Discounting - a method
for determining present value. To
arrive at a present value of future money, we
need a method that accounts for why current dollars
are worth more than future dollars. The mechanism
for capturing these elements is the discount rate—the
rate at which future cash flows are discounted
back to today’s dollars. The discount rate
varies in a common-sense fashion:
- If receiving cash flows now is important,
the higher the discount rate.
- If the risk of not receiving future cash flows
is high, the higher the discount rate.
- If inflation is expected to rise, the higher
the discount rate.
A discount rate vastly simplifies the valuation
process—incorporating each of these three
elements (current consumption preference, risk,
and inflation) into a single, easily-applied metric.
For example, imagine you are a venture capitalist.
Entrepreneurs pitch business plans to you all
day, desperate for your investment dollars. Each
of the possible projects is very different: They
have different time horizons—some predict
it will be only one or two years before an expected
return on investment, others five or more years.They
all carry varying degrees of risk—perhaps
some are in established industries and markets,
while others look to delve into emerging areas.
There may even be different inflationary environments
to consider if you are working in international
How do you even begin to undertake what seems
like an “apples and oranges” comparison?
The answer is in the discounted cash flow methodology.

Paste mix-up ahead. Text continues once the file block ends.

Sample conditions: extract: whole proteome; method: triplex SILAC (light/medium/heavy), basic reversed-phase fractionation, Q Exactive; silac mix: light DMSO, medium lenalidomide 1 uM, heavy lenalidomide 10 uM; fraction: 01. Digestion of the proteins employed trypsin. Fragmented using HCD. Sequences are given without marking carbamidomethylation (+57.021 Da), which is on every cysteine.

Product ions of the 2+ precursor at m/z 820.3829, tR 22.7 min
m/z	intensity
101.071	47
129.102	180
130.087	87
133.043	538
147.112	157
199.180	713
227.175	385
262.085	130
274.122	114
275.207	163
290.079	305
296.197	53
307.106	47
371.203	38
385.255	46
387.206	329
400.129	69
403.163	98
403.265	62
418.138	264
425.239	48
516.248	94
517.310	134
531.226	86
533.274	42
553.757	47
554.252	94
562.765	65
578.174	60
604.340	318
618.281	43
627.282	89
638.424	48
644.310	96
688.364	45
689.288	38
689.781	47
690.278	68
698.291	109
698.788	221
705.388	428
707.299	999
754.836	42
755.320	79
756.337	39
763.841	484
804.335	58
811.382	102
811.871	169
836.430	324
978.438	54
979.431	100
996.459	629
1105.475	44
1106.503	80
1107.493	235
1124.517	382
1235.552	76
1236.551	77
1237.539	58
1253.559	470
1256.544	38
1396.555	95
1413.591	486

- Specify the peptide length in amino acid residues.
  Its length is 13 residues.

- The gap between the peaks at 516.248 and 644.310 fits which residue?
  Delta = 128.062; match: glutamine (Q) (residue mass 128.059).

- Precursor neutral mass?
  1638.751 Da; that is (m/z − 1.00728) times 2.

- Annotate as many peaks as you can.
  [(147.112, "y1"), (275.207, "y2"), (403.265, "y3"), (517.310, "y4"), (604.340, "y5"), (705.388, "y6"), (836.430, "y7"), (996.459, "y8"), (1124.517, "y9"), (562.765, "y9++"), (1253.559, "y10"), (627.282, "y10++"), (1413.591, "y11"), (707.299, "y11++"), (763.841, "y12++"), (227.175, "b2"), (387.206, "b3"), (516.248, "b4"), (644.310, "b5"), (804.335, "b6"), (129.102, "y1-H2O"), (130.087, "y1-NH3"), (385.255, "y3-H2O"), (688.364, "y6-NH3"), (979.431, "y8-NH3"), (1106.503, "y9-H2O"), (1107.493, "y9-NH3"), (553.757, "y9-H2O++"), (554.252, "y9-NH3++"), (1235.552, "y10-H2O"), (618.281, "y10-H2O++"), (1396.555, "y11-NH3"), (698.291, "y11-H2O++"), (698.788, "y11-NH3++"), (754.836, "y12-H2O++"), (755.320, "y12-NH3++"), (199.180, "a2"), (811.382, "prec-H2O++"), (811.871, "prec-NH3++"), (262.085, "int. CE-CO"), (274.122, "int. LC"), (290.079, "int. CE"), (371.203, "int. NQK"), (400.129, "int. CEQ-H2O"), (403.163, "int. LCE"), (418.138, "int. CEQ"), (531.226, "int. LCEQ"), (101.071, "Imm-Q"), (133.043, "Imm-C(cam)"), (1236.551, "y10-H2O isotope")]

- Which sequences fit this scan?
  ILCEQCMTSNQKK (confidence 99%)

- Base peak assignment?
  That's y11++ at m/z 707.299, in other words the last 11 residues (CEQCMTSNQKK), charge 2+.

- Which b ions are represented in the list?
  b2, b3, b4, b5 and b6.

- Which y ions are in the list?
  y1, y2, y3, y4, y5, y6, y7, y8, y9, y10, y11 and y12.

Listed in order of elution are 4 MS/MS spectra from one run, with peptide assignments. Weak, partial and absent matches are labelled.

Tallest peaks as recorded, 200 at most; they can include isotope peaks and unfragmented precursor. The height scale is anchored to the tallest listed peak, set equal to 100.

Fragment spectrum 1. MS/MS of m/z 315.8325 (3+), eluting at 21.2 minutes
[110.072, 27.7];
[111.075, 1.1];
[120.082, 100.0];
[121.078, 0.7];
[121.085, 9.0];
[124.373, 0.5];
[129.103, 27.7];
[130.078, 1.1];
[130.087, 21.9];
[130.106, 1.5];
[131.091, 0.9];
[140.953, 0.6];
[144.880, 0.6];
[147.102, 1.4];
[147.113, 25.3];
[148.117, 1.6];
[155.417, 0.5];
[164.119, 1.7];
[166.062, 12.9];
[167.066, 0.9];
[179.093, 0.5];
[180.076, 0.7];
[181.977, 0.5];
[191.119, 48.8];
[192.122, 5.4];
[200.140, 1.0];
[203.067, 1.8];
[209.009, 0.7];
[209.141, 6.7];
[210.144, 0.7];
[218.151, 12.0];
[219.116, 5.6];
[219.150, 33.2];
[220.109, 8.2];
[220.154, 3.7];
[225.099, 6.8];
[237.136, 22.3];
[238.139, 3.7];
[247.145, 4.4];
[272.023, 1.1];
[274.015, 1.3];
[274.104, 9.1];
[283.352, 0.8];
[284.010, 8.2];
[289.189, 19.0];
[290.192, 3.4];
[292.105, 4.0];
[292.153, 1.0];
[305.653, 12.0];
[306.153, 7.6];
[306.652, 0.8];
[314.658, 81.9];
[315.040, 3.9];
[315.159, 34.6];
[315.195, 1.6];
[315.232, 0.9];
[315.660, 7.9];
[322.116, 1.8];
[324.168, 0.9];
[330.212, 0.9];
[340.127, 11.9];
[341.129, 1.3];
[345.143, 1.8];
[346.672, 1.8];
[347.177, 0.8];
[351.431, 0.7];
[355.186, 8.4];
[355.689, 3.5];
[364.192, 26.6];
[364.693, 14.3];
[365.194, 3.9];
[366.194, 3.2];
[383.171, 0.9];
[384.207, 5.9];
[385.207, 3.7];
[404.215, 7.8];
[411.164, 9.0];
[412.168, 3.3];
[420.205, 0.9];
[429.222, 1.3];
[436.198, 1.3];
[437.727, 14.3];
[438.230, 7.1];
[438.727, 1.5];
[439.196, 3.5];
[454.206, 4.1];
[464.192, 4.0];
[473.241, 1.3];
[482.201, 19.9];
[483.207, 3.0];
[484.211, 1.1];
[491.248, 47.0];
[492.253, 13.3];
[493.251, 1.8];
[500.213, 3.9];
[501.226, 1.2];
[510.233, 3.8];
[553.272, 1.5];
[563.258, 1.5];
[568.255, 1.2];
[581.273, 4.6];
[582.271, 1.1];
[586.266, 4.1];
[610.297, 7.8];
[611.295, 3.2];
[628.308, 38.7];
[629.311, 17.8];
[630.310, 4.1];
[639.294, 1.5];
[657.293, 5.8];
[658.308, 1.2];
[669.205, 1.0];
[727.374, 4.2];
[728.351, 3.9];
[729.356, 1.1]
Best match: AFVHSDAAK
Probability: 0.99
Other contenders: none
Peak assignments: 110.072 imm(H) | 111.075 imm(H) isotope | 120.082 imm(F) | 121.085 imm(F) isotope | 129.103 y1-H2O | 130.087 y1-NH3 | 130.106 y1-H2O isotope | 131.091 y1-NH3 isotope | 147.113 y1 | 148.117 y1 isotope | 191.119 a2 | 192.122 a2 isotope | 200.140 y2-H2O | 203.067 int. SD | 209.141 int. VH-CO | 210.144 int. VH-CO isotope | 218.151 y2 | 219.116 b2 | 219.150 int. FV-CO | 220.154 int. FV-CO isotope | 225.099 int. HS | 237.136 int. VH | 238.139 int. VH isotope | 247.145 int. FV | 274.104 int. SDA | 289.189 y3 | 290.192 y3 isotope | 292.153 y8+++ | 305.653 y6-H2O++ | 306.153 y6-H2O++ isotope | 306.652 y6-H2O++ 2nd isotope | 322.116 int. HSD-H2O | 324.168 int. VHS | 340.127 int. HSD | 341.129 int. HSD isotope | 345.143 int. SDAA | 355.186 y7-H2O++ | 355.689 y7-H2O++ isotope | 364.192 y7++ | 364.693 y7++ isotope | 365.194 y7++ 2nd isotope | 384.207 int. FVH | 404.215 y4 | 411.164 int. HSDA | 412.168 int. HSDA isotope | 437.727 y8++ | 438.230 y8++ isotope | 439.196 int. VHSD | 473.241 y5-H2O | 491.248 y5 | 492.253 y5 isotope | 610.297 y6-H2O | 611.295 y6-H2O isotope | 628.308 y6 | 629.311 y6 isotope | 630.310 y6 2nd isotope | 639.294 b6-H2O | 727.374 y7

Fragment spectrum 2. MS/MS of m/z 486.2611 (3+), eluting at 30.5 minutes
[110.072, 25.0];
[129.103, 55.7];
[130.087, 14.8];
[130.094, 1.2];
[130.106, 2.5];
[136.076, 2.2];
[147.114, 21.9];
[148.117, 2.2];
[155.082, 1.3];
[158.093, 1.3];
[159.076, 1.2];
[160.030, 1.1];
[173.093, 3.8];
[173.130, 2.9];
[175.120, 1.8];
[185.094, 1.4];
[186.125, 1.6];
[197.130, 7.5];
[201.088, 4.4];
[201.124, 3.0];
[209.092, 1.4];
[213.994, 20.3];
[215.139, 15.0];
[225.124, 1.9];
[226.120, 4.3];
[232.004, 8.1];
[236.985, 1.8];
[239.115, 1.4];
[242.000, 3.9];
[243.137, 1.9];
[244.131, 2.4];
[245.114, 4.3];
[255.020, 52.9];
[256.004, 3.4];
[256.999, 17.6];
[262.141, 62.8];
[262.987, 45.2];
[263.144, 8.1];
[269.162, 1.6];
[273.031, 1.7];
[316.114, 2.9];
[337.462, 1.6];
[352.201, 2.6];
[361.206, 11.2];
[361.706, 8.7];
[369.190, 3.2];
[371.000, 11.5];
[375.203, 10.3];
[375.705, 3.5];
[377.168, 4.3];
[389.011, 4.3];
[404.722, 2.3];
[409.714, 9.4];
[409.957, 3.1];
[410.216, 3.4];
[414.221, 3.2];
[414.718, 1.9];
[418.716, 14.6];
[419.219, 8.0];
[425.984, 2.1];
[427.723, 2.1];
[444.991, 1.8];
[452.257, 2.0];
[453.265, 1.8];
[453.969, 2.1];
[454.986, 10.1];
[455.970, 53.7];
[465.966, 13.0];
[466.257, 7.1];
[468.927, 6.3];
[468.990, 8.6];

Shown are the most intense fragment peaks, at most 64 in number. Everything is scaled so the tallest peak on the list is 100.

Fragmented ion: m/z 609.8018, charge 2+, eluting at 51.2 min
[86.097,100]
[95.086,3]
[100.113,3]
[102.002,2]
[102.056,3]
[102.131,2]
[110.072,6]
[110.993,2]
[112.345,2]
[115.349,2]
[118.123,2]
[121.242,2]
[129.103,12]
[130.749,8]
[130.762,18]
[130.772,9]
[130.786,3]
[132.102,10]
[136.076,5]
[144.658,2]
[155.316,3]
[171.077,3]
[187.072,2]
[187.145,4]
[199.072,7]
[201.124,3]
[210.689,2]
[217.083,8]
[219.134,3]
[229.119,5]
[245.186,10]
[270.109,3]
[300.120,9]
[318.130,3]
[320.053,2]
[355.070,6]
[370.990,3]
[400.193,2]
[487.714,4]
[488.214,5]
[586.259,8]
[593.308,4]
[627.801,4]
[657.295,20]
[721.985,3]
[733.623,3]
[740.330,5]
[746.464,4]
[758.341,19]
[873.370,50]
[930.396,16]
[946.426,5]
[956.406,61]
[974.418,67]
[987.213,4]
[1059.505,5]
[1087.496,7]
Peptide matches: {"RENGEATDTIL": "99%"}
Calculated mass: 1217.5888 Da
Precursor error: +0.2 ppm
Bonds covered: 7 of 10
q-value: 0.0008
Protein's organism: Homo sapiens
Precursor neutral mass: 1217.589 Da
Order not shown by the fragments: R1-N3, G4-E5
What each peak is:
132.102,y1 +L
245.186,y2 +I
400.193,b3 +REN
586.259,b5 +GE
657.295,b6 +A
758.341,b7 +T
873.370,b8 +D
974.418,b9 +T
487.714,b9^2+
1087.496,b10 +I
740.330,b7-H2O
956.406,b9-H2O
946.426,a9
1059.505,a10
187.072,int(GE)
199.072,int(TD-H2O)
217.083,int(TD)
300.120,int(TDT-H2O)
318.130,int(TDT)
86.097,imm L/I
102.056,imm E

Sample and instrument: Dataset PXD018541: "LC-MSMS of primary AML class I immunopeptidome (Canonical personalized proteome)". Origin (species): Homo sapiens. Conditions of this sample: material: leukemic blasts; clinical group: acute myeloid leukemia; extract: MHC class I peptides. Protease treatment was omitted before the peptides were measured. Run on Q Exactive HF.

By applying a discount rate appropriate
to each potential investment, we bring these disparate
opportunities down to a single, comparable value.
After applying the DCF methods, we have a sense
of what the value of each of the projects is to
you, the investor, in present day dollars, not
future projections and promises. Once cash flows
are brought to the same point in time and assigned
a present value, meaningful comparisons and aggregations
can be made.
Who decides what discount rate to apply?How do
they decide? There are no firm answers to these
questions. These decisions rest on the grounds
of professional judgment. Suffice it to say, this
is where accountants, valuators, managers, and
lawyers really earn their paychecks.
We begin by first learning the fundamental mechanics
of present valuation.
Note on terminology
Before proceeding, an important
note on terminology: Often appraisers and business
people will use the terms discount rate
and interest rate interchangeably.
The discount rate is simply the converse of
the interest rate. When the present value is
known, an interest rate can be applied to project
forward to a future value. When the future value
is known (or, at least expected), a discount
rate is applied to project backward to today’s
Of course, lay people are more
familiar with the term interest rate, so it
is used sometimes even when the valuator is
discounting a future cash flow.